practice areas

Two siblings both say that they should get the same asset when their parents die. The parents do not have a will or did not specify what should be done with that asset in the will.

For instance, perhaps the will mentions their bank accounts, investments, retirement plans and other financial assets, but it does not mention what should be done with the family home. Both siblings want to keep it. They cannot determine what to do with it, and you can’t just split up a physical asset. What now?

The easiest way to resolve things is simply to sell the house. This works with any physical assets that have a resale value. Liquidate the asset, split the money between the two and put an end to the disagreement. You may not be able to divide the asset itself, but you can always divide its value.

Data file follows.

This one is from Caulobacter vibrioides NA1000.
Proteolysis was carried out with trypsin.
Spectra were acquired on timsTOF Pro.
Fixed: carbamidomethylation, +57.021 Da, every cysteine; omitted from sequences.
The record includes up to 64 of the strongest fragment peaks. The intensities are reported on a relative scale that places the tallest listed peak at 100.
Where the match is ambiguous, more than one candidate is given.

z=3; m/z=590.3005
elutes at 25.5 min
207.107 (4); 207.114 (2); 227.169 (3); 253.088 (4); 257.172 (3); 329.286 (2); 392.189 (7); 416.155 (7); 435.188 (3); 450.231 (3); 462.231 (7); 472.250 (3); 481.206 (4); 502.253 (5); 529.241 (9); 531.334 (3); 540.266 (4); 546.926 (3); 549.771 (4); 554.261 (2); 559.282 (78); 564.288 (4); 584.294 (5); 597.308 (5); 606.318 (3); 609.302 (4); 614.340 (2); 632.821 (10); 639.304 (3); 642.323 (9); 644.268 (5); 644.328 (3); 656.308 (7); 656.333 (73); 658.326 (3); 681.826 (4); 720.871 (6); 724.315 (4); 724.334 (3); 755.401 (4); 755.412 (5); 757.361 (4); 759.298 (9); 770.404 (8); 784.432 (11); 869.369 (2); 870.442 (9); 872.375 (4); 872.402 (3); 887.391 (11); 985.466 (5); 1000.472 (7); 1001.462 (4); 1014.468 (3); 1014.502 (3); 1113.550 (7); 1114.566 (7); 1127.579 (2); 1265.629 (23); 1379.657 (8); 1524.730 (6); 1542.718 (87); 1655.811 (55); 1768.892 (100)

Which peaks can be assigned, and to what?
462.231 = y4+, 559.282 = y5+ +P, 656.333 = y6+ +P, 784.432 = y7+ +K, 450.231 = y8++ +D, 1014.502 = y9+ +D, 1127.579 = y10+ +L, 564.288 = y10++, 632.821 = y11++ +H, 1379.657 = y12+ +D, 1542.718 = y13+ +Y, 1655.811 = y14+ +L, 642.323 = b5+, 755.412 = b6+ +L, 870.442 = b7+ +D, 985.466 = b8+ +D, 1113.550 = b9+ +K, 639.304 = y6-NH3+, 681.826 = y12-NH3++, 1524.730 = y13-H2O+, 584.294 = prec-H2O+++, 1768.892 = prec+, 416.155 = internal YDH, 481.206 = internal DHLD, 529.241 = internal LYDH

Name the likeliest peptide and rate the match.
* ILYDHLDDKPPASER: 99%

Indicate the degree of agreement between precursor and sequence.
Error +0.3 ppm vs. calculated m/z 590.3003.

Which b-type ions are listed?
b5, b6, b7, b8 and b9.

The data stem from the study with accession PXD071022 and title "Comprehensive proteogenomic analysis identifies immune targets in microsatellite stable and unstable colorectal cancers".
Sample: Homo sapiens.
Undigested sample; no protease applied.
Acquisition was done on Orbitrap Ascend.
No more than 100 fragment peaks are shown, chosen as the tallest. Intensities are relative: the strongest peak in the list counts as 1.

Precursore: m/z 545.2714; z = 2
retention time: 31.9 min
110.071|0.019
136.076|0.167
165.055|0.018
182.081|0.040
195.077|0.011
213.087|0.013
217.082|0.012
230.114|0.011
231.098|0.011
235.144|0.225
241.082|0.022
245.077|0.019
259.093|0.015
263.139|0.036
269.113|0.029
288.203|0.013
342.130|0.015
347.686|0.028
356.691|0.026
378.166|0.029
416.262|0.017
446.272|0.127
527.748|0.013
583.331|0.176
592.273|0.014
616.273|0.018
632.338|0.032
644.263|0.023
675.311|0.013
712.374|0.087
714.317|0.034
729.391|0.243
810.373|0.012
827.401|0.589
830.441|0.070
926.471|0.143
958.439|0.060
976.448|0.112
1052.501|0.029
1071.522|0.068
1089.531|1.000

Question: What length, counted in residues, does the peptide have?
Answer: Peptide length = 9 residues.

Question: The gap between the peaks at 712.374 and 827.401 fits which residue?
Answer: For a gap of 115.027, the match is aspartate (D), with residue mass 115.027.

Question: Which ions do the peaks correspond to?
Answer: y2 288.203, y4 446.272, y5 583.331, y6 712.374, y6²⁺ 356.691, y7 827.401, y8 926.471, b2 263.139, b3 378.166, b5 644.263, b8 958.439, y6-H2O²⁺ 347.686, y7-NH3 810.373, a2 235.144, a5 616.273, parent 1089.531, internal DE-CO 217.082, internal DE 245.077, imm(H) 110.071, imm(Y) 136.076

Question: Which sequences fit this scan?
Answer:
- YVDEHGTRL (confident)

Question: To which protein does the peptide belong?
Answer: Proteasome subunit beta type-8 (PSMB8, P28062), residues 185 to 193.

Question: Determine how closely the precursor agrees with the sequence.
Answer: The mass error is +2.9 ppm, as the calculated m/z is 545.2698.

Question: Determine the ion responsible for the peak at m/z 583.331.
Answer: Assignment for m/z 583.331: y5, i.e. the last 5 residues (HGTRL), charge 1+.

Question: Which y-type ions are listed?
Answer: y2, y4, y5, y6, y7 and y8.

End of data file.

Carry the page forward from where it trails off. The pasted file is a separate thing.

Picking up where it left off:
There is an inherent problem here, however. The asset may have more value to the siblings than it actually has on the market.

Maybe that house is only worth $150,000. The children both have million-dollar homes. They’re not fighting over the house because they want the money. They’re fighting over it because they have childhood memories of growing up there. They have a sentimental attachment. They don’t want to lose that. In a case like this — again, the same could be true for other types of assets — selling it may leave both feeling unhappy with the outcome.

That’s when estate disputes get very complicated. It is critical for all involved to know their legal rights.